Senate Spending Bill Increases Pell Grants by $100, but Also Cuts Pell Funding by $2.6B
“Today, the Senate Labor, Health and Human Services, and Education (LHHS) Appropriations Subcommittee voted on a bipartisan basis to approve a Fiscal Year 2018 (FY18) spending plan that increases the maximum Pell Grant by $100 (from $5,920 to $6,020) for the 2018-19 year. This 1.7% increase will help offset the loss of the grant’s annual inflation adjustment, which expires this year. TICAS and many others have for months urged appropriators to do exactly this, including in a letter sent yesterday by over 70 groups representing students, veterans, colleges, consumers, financial aid administrators, college access professionals, scholarship providers, education advocates, civil rights advocates, workers, and the business community.
“The bipartisan Senate bill also automatically restores Pell Grant eligibility for defrauded students who have their loans discharged, and directs the Department of Education to process expeditiously the tens of thousands of ‘borrower defense’ applications it has already received.
“In providing an increase in the maximum grant and restoring eligibility for defrauded students, Senate appropriators have made an important showing of bipartisan support for Pell even as both the House and the Administration have proposed freezing the grant amount and making much deeper cuts to the program. However, the Senate bill also cuts $2.6 billion from Pell Grant funding—a cut that would come on top of the $1.3 billion already taken in FY17. In total, that is $3.9 billion in cuts to funds intended for students to support college access and affordability.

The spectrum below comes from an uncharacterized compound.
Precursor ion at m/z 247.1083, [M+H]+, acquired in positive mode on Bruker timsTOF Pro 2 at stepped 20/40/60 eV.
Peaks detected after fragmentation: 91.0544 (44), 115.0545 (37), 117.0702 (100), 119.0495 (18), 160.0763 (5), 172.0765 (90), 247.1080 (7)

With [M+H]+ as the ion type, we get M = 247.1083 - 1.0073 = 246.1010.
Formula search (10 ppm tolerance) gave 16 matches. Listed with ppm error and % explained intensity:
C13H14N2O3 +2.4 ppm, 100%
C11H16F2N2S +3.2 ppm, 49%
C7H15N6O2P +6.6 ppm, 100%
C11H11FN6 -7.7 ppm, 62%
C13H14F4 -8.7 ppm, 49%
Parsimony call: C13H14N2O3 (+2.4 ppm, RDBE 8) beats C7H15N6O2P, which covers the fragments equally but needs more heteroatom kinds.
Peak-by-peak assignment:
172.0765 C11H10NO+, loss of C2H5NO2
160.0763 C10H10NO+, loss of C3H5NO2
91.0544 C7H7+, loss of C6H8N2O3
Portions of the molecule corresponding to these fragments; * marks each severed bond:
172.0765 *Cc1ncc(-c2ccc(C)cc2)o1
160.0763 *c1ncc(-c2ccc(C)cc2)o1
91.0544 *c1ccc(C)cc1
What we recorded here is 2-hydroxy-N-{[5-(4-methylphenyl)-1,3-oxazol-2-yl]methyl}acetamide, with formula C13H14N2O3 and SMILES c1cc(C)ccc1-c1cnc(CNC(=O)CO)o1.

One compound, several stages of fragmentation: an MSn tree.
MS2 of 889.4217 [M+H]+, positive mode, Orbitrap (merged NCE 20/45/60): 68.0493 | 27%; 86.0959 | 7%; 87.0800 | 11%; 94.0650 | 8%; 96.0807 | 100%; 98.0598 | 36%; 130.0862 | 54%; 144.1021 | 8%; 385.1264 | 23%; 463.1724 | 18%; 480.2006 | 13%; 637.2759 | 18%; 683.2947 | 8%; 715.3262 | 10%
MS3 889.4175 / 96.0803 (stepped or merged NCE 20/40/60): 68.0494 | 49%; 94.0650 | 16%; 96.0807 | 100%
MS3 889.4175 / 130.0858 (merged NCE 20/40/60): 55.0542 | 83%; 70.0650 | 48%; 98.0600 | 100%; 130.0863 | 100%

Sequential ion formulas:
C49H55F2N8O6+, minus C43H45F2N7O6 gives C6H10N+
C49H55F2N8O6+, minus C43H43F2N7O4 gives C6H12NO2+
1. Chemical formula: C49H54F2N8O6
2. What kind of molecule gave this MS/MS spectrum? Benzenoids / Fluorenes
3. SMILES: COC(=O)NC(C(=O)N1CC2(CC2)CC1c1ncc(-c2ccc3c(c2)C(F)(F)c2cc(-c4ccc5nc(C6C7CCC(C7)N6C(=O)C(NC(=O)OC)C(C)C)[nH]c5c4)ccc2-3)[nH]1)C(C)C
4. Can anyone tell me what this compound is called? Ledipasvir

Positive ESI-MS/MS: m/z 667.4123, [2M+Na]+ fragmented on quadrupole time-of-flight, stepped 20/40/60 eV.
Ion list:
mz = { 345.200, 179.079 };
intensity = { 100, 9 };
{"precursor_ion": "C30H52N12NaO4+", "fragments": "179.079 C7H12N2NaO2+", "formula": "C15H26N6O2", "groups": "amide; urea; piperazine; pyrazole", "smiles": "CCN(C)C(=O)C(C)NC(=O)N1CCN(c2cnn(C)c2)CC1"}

“The Pell Grant plays a critical role in reducing the already high debt burden for low- and middle income students. Pell Grant recipients are more than twice as likely to have student loans, and they graduate with much more debt than their higher income peers. Even with the increase proposed in the Senate today, the maximum Pell Grant will still cover the smallest share of the cost of attending a public four-year college in more than 40 years. Any proposal to cut the Pell Grants is out of step with the goal of growing an educated, competitive workforce.
“While we are very disappointed and concerned to see an additional $2.6 billion cut to Pell Grants in this bill, we praise both Senator Blunt and Senator Murray for committing to work to reduce it through an ultimate Congressional FY18 spending agreement that increases overall discretionary funding levels. We urge the full Senate Appropriations Committee to join them in this commitment when they consider the FY18 LHHS spending bill tomorrow.”